The company’s big data technology is made of billions of comprehensive disease, pharmacological and clinical data points. As well as partnering with specialty pharmaceutical firms, NuMedii works with companies that may hold patient data, such as medical centres.

It’s a work in progress: the company uses the data by pulling it on to the platform alongside information it already has, creating a more proprietary platform, Deshpande says.

“The platform is dynamic, enabling additional data types to be incorporated as they become available.”

The platform lends itself well to possibilities for expansion. On November 4, the company announced a strategic initiative with the IP & Science business of Thomson Reuters in which the latter’s databases in combination with NuMedii’s own proprietary data will discover FDA-approved drugs as well as discontinued development compounds that can be repurposed.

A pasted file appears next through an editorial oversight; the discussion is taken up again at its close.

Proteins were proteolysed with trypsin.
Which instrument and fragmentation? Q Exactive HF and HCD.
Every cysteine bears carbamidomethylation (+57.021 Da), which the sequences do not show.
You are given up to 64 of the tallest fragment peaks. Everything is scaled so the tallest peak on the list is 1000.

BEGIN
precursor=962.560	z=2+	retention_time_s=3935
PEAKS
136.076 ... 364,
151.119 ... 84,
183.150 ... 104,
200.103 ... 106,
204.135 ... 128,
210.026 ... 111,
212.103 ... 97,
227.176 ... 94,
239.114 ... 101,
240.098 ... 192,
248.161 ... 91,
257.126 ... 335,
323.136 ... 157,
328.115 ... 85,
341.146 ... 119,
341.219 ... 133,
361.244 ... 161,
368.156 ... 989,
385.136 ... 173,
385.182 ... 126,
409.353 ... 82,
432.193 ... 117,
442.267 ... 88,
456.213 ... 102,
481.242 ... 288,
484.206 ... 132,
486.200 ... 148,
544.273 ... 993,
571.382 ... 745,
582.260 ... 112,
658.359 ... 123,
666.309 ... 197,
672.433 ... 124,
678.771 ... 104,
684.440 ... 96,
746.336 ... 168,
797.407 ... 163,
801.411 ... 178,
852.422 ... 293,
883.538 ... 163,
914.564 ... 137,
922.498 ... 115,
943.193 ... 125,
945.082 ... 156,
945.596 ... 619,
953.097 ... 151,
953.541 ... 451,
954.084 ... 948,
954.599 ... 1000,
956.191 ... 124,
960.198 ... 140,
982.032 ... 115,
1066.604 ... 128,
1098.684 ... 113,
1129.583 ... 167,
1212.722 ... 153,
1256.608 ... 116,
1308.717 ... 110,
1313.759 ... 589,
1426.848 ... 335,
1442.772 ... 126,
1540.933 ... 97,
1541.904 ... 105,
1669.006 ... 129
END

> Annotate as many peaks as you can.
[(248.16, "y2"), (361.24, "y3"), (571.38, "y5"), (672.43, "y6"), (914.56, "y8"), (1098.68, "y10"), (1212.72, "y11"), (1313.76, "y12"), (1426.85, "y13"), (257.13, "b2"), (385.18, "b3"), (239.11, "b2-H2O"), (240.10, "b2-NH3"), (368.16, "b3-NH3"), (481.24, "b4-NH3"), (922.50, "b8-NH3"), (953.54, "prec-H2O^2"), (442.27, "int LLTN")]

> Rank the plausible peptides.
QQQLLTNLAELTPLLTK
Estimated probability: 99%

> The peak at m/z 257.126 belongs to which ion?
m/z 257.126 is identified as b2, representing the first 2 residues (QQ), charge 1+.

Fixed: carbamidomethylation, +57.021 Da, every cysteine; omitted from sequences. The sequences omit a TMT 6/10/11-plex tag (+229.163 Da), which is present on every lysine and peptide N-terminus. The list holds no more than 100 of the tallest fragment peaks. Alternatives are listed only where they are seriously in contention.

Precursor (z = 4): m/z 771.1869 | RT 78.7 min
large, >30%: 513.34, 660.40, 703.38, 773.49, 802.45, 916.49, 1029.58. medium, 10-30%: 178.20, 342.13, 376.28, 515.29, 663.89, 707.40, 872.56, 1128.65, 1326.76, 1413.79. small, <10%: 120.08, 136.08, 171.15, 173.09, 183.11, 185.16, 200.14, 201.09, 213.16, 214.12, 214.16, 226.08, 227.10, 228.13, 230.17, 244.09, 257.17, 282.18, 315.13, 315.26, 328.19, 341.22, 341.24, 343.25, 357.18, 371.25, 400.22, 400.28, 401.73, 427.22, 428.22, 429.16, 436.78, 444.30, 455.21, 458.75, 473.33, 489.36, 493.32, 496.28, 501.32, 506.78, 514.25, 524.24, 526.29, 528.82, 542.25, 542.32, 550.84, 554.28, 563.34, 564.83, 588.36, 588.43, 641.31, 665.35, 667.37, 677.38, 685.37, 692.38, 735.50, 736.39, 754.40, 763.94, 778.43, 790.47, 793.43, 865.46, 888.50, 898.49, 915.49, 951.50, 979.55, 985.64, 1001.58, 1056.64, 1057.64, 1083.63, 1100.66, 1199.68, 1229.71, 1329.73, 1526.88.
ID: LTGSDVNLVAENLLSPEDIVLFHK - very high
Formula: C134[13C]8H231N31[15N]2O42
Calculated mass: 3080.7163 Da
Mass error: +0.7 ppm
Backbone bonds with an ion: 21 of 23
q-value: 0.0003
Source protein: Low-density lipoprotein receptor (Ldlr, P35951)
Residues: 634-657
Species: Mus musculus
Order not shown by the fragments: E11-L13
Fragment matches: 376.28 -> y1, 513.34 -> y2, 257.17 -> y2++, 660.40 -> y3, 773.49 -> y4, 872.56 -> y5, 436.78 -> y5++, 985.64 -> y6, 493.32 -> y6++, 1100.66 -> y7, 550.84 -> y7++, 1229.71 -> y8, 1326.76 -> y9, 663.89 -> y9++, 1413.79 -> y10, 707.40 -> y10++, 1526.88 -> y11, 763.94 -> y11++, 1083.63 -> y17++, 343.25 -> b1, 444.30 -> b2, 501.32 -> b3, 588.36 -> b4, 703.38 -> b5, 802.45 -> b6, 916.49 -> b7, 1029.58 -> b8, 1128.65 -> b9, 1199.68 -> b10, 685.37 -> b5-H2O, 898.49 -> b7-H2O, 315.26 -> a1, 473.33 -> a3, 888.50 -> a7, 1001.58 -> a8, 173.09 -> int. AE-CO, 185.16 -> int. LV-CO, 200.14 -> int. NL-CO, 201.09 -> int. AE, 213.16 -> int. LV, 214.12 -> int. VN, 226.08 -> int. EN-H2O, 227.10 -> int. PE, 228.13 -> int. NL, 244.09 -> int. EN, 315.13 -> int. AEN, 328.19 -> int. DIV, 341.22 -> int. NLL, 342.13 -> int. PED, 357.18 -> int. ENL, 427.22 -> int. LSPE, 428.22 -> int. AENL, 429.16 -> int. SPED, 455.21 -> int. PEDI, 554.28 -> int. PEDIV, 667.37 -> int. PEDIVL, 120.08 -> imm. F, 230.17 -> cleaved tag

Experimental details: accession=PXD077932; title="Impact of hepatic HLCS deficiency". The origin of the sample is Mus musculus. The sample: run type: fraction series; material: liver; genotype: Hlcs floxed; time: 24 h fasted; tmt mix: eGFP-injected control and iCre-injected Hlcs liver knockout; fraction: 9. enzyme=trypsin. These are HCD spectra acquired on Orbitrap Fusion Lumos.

NuMedii also works with specialty pharmaceutical company Aptalis Pharma to discover and develop new methods of treatment for some gastrointestinal disorders and cystic fibrosis.

Finding the evidence

Deshpande says that pharmaceutical companies are not necessarily looking for additional tools but for drugs that work in patient populations: “Pharmaceutical companies want evidence that the drug will benefit the patient population—it’s about finding a proof of concept.”

In addition, removing risky drugs from the pipeline at an earlier stage will allow for more clinical trials to go ahead.